# Bitwise Operations Exercises

To access the starter code for these exercises, use the following command:

```
```git clone /afs/ir/class/archive/cs/cs107a/cs107a.1224/WWW/exercises/bitwise-operations

```
```

For solutions, see the `_soln.c`

versions of the C files.

## p1: zebra

Consider `int`

s whose bit representation ends with alternating 1s and 0s. Here's
an example:

`0b0000_0000_0000_0010_1010_1010_1010_1010`

Note that we've listed all 32 bits of the `int`

, including leading zeroes.

Let's call such an `int`

a "zebra number". The alternating pattern starts
somewhere in the middle of the `int`

, and continues on all the way to the LSB,
which must be a 0.

We can uniquely identify zebra numbers by the number of 1s in their bit
representation. Let's call the zebra number with `n`

1s the `n`

th zebra number.
(Assume `n`

< 16.)

- In the file
`zebra.c`

, implement the`zebra()`

function which returns the`n`

th zebra number. - Suppose we want to define zebra numbers differently so that instead of a
"1010" pattern, zebra numbers have a "0101" pattern i.e. the LSB would be 1.
Implement the
`zebra_alt()`

function which returns the`n`

th zebra number given this alternate definition. Use the`zebra()`

function you already wrote.

## p2: battleship

Imagine a simplified version of the classic game Battleship. In this simplified version, we use a 8 by 8 grid gameboard, and all ships are 1 by 1.

If you're not familiar with Battleship, all you need to know is that before gameplay, each player places (in this version) 5 ships in 5 different spaces on their own gameboard.

Because there's exactly 64 spaces on a 8 by 8 grid gameboard, and because for
each space, we only need to keep track of whether or not there's a ship there,
we can efficiently represent a gameboard using a 64-bit `long`

, where a 1 bit
means a ship is present at that space, and a 0 bit means no ship is present.

In a `long`

, we generally number the bits right-to-left, so the LSB is bit `0`

,
and the MSB is bit `63`

. If we let the `i`

th bit represent gameboard spaces in
the following way:

56 | 57 | 58 | 59 | 60 | 61 | 62 | 63 |
---|---|---|---|---|---|---|---|

48 | 49 | 50 | 51 | 52 | 53 | 54 | 55 |

40 | 41 | 42 | 43 | 44 | 45 | 46 | 47 |

32 | 33 | 34 | 35 | 36 | 37 | 38 | 39 |

24 | 25 | 26 | 27 | 28 | 29 | 30 | 31 |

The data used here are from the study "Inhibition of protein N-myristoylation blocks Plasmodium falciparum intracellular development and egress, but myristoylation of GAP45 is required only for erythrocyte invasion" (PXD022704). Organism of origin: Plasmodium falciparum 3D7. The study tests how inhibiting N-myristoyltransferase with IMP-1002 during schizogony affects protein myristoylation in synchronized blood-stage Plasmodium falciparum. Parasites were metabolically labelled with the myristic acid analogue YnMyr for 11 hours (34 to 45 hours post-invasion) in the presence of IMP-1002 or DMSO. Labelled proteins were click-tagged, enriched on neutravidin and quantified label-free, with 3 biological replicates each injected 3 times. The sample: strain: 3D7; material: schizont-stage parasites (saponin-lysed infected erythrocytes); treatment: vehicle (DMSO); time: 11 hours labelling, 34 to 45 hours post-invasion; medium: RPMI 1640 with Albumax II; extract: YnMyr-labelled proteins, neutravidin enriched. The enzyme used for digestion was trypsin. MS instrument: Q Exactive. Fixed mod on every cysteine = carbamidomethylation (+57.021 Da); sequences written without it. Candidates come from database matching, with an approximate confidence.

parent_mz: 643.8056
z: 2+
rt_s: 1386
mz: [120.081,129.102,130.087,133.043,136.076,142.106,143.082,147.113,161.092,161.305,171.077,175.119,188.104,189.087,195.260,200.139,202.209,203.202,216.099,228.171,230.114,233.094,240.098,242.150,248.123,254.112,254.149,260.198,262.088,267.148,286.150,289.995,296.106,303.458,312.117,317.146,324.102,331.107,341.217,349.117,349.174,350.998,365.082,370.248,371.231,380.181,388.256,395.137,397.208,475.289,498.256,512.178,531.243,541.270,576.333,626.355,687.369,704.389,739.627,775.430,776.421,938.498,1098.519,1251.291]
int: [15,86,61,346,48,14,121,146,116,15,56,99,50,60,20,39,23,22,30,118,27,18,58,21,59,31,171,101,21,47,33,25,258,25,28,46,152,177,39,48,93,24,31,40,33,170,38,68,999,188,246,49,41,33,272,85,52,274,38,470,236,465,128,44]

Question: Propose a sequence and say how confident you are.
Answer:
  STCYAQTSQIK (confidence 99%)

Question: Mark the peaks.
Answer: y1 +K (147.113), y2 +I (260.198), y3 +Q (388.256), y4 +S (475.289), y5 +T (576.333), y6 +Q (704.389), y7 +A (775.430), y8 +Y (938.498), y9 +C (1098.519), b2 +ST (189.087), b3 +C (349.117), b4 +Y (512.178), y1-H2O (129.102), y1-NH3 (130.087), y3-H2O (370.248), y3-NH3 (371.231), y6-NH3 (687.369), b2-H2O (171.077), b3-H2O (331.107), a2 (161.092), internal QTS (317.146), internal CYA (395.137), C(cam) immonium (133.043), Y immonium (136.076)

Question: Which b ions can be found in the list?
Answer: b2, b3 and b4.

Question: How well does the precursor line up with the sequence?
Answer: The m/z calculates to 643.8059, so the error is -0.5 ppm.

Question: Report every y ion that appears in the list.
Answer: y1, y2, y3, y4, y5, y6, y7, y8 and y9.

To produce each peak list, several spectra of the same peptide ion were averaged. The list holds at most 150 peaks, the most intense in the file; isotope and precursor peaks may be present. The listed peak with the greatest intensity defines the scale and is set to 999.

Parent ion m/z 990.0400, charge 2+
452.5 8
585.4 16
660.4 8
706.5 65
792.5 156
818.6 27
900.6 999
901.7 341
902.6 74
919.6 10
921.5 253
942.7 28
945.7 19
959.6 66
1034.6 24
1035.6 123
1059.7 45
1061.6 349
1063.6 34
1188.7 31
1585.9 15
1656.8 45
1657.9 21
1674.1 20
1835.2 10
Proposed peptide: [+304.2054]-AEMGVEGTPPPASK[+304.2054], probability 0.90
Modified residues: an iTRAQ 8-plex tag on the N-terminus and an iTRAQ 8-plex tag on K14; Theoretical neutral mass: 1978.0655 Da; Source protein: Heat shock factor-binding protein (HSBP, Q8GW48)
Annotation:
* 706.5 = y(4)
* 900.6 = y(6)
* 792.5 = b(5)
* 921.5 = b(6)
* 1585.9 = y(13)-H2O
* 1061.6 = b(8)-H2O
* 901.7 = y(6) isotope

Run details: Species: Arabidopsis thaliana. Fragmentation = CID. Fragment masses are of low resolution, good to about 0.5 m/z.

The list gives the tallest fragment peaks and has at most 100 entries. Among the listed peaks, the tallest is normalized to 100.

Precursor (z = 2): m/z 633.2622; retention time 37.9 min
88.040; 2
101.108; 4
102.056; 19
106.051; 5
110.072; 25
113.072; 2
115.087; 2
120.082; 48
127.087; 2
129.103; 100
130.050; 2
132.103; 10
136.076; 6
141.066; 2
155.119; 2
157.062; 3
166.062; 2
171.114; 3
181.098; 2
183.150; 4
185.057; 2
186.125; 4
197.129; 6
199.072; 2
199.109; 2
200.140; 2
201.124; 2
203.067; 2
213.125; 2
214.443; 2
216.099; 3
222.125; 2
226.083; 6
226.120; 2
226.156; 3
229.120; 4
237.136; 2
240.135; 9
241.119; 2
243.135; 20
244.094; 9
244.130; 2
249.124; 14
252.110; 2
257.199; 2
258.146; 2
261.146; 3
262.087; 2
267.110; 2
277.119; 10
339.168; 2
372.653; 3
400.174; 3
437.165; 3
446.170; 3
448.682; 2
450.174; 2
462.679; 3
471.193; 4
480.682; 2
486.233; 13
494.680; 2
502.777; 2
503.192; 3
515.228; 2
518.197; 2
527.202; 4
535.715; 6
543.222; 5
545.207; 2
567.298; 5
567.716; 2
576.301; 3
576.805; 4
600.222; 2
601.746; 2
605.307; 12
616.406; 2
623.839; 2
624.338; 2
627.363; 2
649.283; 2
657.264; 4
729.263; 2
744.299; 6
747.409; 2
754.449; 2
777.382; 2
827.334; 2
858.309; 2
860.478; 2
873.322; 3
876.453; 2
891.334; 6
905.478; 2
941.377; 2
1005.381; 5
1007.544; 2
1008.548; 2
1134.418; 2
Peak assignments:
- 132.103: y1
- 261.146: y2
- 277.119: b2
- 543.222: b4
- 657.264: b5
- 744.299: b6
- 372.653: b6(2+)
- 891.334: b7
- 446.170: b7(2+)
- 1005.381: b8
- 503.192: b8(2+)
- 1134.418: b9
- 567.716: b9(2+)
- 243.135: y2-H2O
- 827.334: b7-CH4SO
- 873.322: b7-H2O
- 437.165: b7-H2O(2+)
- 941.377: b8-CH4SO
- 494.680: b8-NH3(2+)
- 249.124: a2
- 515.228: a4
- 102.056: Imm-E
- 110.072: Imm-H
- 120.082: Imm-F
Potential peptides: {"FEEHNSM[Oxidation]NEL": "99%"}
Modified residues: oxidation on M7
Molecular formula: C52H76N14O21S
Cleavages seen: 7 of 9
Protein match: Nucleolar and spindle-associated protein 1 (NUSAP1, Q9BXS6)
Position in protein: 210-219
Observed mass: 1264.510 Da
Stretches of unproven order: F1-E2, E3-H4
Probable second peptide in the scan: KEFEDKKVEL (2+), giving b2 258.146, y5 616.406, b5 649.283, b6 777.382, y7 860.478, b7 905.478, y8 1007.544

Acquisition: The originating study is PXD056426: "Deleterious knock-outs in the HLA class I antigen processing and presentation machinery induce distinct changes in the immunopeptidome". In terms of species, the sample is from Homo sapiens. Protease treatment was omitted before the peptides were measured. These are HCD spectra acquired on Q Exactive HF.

16 | 17 | 18 | 19 | 20 | 21 | 22 | 23 |

8 | 9 | 10 | 11 | 12 | 13 | 14 | 15 |

0 | 1 | 2 | 3 | 4 | 5 | 6 | 7 |

then we get a convenient result: the space at the 0-indexed coordinate ```
(row,
col)
```

is represented by bit `8*row + col`

.

Let's say you're given a `long`

representing a gameboard. Inside the file
`battleship.c`

, implement the `place_ship()`

function that returns a new
gameboard where identical to the given gameboard except that a ship has been
placed at the given coordinate by changing that bit to a `1`

, if it isn't
already.

# p3: color

Colors in software are generally represented by their red, green, blue, and
alpha (transparency) components, each of which is a number between 0 and 255.
This requires exactly 8 bits to represent a component's range, so we usually use
a 32-bit `unsigned int`

to hold all the bits to represent a color.

Suppose you're given an `unsigned int`

representing a color where the order of
the components within the `unsigned int`

is BGRA (blue, green, red, alpha). In
the `color.c`

file, implement the `bgra_to_rgb()`

function that takes in a BGRA
`unsigned int`

and produces a RGB `unsigned int`

, where the most significant 8
bits are 0, the next 8 bits are the red component, then green, and then blue.

# p4: binprint

`printf`

has built-in functionailty to print in decimal and hex (`%d`

and `%x`

).
It unfortunately doesn't let you print in binary. In the file `binprint.c`

,
implement the function `binprint()`

which takes in an `int`

and prints out all
32 bits on a single line, including leading zeroes.